An early retirement program will save Oberlin College $2.5 million to $3.5 million annually, according to the school.
College officials said 98 people accepted the buyouts. The college employs about 1,200.
Thirty-two are members of the Oberlin College Office and Professional Employees union, 29 are nonunion staff, 21 are United Auto Workers Local 2192 members, 15 are faculty members, and one is a member of the Office of Safety and Security.
College spokesman Scott Wargo wouldn’t provide a copy of the buyout documents. He said in an email that the Voluntary Separation Incentive Program was designed for employees considering retirement but unsure whether they could afford it. ‘
The buyout plan was introduced in April and those eligible had 45 days to decide.
“The primary purpose of the VSIP is to expedite voluntary attrition with the goal of decreasing long-term operational costs,” Wargo said.
He said 323 employees were eligible for early retirement. Participants had to be at least 52-years-old, have 10 years of experience, and have a combined age and years of employment of at least 75.
Participants will receive one year of their annual salary in 12 monthly payments. Health insurance premium costs are waived for a year after retirement.
Joe Vitale, chief human resources officer, said in a release that most of the early retirements begin in January. Whether individuals will be replaced will be decided on a case-by-basis.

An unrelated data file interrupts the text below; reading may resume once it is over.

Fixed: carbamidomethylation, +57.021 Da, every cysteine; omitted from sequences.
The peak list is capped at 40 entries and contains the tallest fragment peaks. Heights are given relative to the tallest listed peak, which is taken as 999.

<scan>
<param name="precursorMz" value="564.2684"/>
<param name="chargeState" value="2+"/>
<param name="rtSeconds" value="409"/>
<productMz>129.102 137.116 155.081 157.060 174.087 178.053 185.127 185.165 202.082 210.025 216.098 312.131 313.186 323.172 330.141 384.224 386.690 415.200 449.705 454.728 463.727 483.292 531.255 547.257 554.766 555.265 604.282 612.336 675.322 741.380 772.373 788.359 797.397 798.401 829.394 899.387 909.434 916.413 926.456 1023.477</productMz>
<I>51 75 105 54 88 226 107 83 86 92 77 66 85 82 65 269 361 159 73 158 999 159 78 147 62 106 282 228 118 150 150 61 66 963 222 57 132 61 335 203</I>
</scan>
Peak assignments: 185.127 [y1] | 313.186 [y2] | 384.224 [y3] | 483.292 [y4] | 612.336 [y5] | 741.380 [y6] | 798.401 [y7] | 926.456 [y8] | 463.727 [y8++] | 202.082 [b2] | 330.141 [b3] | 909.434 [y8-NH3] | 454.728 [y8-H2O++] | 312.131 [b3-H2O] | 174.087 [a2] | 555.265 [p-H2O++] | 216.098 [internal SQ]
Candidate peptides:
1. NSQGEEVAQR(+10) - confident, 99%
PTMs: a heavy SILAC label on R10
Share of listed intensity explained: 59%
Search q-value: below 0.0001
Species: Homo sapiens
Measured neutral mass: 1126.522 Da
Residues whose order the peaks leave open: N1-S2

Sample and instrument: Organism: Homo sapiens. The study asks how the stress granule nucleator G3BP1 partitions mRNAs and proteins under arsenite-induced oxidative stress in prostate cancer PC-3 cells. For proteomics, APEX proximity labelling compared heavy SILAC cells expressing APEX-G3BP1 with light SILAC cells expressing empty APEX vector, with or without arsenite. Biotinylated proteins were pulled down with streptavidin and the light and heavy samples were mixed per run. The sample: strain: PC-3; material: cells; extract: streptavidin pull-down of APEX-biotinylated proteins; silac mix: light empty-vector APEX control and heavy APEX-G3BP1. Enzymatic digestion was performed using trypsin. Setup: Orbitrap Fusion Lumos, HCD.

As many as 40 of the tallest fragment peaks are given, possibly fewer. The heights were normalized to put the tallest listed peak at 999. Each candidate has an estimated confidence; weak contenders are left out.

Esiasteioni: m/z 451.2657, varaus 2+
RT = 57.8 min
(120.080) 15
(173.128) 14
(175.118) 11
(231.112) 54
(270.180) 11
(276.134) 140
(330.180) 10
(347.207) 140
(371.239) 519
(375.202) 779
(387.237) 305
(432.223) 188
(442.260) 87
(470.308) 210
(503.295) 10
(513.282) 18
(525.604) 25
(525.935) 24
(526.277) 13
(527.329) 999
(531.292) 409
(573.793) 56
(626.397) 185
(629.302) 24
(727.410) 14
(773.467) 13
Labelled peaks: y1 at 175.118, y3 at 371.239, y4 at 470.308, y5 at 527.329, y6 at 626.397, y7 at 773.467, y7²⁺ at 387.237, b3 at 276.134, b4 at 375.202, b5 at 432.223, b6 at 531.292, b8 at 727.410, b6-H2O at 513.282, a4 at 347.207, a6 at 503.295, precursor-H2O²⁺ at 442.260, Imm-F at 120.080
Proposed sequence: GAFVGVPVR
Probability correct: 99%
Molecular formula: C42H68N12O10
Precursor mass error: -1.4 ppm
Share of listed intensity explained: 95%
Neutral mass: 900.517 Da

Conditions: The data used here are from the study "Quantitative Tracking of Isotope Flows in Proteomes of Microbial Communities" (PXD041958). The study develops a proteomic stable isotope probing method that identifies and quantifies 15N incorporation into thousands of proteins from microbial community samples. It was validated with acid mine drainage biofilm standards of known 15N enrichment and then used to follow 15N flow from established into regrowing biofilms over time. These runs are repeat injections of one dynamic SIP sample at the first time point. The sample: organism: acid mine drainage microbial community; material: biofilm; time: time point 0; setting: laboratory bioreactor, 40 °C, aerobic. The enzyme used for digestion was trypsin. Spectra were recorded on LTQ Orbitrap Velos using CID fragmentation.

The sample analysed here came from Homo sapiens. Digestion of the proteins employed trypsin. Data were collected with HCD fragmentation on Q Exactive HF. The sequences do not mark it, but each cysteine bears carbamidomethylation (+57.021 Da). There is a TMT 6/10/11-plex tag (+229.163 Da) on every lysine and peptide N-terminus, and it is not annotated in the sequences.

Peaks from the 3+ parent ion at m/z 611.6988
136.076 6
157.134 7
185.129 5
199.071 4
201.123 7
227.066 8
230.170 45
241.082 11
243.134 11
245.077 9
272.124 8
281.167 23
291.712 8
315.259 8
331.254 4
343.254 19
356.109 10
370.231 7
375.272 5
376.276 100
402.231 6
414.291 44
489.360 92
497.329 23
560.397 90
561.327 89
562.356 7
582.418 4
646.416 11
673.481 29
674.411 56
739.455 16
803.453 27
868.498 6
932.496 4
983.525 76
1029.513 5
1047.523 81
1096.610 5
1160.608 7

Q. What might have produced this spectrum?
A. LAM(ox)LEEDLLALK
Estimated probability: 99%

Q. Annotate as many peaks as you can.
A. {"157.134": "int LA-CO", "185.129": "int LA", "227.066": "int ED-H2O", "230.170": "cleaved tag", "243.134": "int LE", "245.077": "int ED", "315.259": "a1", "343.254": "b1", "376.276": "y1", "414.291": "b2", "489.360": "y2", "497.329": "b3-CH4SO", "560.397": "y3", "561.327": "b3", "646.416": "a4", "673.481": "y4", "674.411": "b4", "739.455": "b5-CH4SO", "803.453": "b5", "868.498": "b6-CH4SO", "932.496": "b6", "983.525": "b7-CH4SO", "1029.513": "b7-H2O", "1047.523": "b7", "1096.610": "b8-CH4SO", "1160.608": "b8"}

A gag order that would’ve prevented those accepting buyouts from criticizing the college was removed from the program after it was criticized by at least one professor.
Wargo said the removal was to prevent the gag order from distracting from the program’s objectives. Besides cutting costs, he said objectives included recognizing participants long-time service and offering just compensation.
Sandy Kanuch, president of the approximately 190-member professional employees union known as OCOPE, said the union represents a wide variety of positions. They include an animal caretaker for the college’s laboratories, computer technicians, library assistants, a piano tuner in the college’s conservatory, and secretaries. Among those taking buyouts were administrative technicians and secretaries.
Kanuch said choosing whether to accept the buyouts was a very personal decision and she hasn’t gotten feedback from members on their rationale for acceptance.
The possibility the college could create nonunion positions to fill the vacant positions is always a concern, she said. Union leaders will be monitoring how the positions are filled and regularly communicating with the college to prevent that from happening.
Kanuch, a union member since 1986 and president since January, said this was the first time buyouts have been offered since she joined the union. While the college is cutting costs, Kanuch said she doesn’t foresee layoffs.
Evan Goodenow can be reached at 440-775-1611 or @GoodenowNews on Twitter.